In the midst of all the all that is currently happening, I have the privilege of spending this summer making art with the teens participating in the Upward Bound program on the South Seattle College campus. This group of students is by far the most diverse group of students I have ever worked with. These teens are smart, sassy, motivated and teach me what it means to love life and make this world a better place.
I challenged the students in our first project to make minimalist social message posters. As is often the case with large groups of students, some of them latched on to the art techniques and process better than others. But all of the students took the opportunity to create a social message and image that communicated something they cared deeply about. With their permission, I display some of their posters here (more to come later, possibly). Here's how these students want to make the world better:
Adrian M. "There are other ways to get around without using your car (and emitting CO2 into the atmosphere)."
Joncarlo C. "I was attempting to convey the message to set your goals high. I did this by having clouds in a blue background (sky) and having a target so you're literally aiming high."
Elizabeth S. "The message I was trying to get across is to use kind words/choose kind words. I use mean words "drowning" someone to show the effect of choosing mean words.
Nouci H. "How pollution isn't pretty and that it isn't good for us/environment. I made this a visual by using the skyline silhouette to show a local place that could be affected by pollution."
Sabrina P. "I wanted to create a positive message so my message is "speak up for what is right."
Abel B. "Overall I'm just trying to convey how police are more superior and get away with police brutality that is racially biased towards black people."
Abner D. "The message I was trying to convey was peace. Because there is a lot of war. Also, world peace would be better than war."
I love seeing the flowers bloom throughout the spring here in Seattle. My doodles have a tendency to reflect that.
The spring window display in the Soundbridge space at Benaroya is up and running. Celebrate spring with umbrellas, birds, raindrops, and giant woodwinds!
As many of you know, I get to create (and then do) fun activities with the Seattle Symphony. Most often, these are for kids. But recently I worked on designing a make-your-own-instrument activity for a group of symphony goers in my own age range. Below are a series of posters and illustrations I designed representing actual instruments I created as inspiration and examples for the activity.
As usual, the participants took the supplies and prompts, and made things way beyond our expectations! We had pitched instruments with rubber bands and bottles, reed instruments with balloons and straws, and lots of percussive creativity. Odd and mighty is our orchestra.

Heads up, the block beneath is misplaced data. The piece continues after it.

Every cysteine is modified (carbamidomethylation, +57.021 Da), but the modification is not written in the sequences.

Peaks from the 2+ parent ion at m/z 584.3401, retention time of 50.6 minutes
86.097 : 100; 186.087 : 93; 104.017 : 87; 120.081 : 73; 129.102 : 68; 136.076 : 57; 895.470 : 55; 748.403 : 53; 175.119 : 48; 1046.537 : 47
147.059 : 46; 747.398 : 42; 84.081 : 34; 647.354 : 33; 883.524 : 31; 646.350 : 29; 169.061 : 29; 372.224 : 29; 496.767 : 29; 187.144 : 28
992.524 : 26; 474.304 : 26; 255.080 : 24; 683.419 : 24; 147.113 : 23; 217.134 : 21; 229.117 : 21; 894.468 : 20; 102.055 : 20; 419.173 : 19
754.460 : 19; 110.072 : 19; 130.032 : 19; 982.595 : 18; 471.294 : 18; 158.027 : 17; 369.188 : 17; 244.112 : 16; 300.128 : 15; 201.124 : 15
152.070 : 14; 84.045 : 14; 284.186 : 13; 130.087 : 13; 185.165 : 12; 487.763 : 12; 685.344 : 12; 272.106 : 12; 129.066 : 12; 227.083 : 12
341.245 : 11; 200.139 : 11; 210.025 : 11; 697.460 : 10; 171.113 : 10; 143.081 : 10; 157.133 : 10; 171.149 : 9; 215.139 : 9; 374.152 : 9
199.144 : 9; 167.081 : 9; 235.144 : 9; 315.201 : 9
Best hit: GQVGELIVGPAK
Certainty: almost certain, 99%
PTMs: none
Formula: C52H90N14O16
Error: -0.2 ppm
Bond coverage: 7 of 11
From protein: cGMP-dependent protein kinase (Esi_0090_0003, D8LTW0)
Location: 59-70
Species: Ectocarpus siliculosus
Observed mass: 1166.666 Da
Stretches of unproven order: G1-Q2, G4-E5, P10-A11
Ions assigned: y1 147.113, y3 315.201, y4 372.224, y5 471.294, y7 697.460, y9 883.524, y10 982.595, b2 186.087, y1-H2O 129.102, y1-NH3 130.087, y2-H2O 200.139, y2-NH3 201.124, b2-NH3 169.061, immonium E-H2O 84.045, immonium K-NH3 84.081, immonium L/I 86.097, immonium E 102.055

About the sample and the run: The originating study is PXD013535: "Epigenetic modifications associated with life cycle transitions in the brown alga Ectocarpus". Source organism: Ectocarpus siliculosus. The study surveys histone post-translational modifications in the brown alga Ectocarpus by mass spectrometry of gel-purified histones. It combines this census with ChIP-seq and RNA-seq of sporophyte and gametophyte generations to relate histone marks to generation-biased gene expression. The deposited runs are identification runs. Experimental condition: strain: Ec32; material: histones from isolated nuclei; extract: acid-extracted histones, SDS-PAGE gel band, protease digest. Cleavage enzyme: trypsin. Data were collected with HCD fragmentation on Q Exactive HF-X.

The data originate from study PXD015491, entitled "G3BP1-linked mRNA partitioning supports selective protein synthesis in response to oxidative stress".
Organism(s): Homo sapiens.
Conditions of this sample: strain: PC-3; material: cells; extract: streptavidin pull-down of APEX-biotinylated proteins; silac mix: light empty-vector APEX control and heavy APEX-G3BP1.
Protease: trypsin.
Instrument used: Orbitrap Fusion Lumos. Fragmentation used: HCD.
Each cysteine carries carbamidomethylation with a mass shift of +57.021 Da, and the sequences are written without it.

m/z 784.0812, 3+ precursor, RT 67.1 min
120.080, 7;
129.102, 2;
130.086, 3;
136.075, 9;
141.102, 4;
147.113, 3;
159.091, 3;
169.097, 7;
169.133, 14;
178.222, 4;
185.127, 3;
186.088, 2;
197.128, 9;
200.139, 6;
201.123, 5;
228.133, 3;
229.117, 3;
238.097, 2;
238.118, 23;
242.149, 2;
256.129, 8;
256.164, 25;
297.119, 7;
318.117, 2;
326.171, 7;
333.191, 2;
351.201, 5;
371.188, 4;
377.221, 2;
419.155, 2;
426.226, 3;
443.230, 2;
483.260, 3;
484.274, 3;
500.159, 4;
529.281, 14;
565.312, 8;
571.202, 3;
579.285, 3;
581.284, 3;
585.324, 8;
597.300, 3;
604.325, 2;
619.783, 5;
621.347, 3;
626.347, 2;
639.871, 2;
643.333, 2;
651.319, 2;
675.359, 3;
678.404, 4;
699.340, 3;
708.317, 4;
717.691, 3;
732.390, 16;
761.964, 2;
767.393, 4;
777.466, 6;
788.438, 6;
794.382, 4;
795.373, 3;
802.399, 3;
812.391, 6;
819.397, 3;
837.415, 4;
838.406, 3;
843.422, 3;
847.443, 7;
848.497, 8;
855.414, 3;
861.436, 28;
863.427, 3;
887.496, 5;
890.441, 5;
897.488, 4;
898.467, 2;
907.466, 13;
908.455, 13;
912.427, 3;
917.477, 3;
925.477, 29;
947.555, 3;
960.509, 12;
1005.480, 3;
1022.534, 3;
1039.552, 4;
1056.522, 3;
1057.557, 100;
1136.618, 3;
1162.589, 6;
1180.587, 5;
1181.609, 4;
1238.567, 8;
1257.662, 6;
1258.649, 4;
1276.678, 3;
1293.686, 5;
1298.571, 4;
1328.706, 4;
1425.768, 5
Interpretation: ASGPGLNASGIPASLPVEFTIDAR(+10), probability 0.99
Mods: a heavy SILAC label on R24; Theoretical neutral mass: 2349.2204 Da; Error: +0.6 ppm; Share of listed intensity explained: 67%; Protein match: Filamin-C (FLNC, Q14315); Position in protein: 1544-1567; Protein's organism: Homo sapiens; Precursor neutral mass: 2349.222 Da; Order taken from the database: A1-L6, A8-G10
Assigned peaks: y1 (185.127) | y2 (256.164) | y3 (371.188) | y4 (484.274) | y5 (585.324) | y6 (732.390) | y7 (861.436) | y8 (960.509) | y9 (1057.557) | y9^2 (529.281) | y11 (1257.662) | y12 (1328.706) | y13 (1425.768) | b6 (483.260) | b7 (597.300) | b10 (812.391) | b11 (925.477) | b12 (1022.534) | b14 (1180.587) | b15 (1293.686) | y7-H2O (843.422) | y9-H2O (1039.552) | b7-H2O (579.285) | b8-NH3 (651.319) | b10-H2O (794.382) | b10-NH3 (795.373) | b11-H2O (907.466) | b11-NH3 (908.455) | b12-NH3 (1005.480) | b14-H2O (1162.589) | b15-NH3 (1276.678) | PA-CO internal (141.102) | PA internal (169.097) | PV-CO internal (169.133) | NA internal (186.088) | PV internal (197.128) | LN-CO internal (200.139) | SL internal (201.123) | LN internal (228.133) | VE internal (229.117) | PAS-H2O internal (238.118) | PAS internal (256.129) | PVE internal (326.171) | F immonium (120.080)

After making a "mixtrument," we asked participants to finish off the experience by recording their instrument in our activity recording studio. I finished my evening by participating in an impromptu Mixtrument quartet. Presenting the Time Turtle Tornados.
N.B. Normally I am anti-hash-tag (it makes me want to pound something...get it?). But, the symphony is turning this into a social media activity and competition. So, the tagging for this makes sense. It also means, that if you are inspired to make, record, and post your own #mixtrument, you can do that! I believe official SSO instructions will be coming soon, and when they do, I will post a link here.
If you're in need of a birthday card, I just posted one on Etsy.
I think this might be my first official write-up! So exciting! I'd love to hear people's thoughts in response to the video.
I recently had the privilege to work with Sanctuary Church in Greenwood on redesigning their logo. Originally they had an image based logo:
They were hoping to move towards a type-based logo that would be readable for print and web, as well as have a more timeless feel. A group of us worked with a couple of options. Mark was excited about combining a serif with a sans-serif font to separate the name from the location. He started out with stacking the sans-serif on the top, with the serif caps for the bottom.
A few of us responded that we weren't enthralled with the font choices, and felt some of the spacing could be made more interesting. So I set to work. I flipped around the serif and sans serif. I used Bell MT on the top, and Avenir on the bottom. These are two fonts (especially Avenir) that Mark was already using for a lot of Sanctuary's visuals, so that helped to keep the overall feel consistent. Bell MT has a long history as a serif typeface, and the hope is that it can create a more timeless look for the church. I also brought the descender of the y down a little extra, in order to create a feel of a comma between GREENWOOD and SEATTLE. A few of Mark's visual choices I kept (difference in line weight and choice of where to use CAPS or not) because they helped to emphasize and differentiate the various words.
Mark was also hoping for a more boxy version as an alternative for when the full logo was too long. So we shortened it to this:
To finish it off, we decided to keep the brown color scheme from the original logo. It added a unique quality that set apart Sanctuary, and kept the warm and welcoming feel from the original logo.
You can see the finished and finalized version on Sancutary's website: http://www.sanctuarycrc.org/.
And for more fun, a screen shot of the illustrator file:
Rebecca Joy Mohrlang
I like to make art from trash and discarded items. Follow along if you are interested.